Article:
P-TEFb and CycL/CDK11 are both essential for HIV transcription and replication. Their low levels in resting cells help to maintain proviral latency in the host, i.e. ensure that viral transcripts are not expressed. A major focus of the laboratory is to increase levels of these CTD kinases and NF-kB to reactivate HIV replication in this reservoir so that optimal anti-retroviral therapy (ART), the immune system and direct cell killing by the virus eliminate HIV from the infected host. To this end, we already defined drugs that could be used in clinical trials. We are also very interested in how transcriptional interference drives HIV into latency and what approaches also reactivate the virus in these cells. In short, we established paradigms and validated approaches to shock and kill HIV-infected cells in optimally treated individuals. We also established visual screening approaches for finding new drugs that could be used for the cure of AIDS in the future.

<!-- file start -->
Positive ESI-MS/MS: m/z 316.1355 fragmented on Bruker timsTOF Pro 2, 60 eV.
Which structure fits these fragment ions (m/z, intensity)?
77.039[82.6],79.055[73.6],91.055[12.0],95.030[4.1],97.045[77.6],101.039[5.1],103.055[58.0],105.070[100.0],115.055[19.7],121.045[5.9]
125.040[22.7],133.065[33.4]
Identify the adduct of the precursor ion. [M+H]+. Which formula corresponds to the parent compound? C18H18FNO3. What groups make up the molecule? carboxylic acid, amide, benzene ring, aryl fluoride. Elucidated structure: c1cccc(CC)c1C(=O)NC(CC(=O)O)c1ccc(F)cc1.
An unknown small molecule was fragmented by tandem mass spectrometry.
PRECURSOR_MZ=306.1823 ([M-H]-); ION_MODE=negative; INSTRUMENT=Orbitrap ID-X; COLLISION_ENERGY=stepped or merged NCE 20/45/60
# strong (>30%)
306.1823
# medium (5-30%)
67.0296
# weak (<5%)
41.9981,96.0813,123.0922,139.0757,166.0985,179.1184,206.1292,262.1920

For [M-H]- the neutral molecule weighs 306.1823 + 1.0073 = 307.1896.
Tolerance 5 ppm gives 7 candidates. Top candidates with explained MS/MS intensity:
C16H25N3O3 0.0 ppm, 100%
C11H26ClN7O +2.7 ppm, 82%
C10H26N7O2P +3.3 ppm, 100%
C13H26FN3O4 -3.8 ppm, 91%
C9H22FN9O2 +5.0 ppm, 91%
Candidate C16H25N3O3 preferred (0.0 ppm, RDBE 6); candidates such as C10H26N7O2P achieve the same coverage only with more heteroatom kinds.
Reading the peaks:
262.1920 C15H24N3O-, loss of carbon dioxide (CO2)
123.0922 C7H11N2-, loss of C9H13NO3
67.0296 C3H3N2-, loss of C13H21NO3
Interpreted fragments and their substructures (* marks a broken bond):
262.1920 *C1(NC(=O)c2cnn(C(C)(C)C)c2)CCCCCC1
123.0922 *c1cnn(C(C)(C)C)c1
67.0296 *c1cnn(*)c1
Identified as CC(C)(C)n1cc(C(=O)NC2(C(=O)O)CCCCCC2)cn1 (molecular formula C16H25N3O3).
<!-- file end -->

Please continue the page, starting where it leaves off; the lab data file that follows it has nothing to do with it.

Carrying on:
Fig.1. Involvement of CTD kinases and restriction factors in HIV replication. Depicted are P-TEFb, CycL:CDK11 and CycK:CDK12 complexes. Release of P-TEFb from the 7SK snRNP occurs following many stimuli that stress cells. PKC agonists, HDAC and BET bromodomain inhibitors can achieve the same release. CycL:CDK11 and CycK:CDK12 affect 3’ end formation and polyadenylation of HIV and other transcripts. Levels of these CTD kinases are low in resting cells, which contributes to proviral latency in the infected host. In the cytoplasm, Schlafen 11 and Piwil proteins can inhibit translation, i.e. protein expression of HIV and other retroviruses/retrotransposons.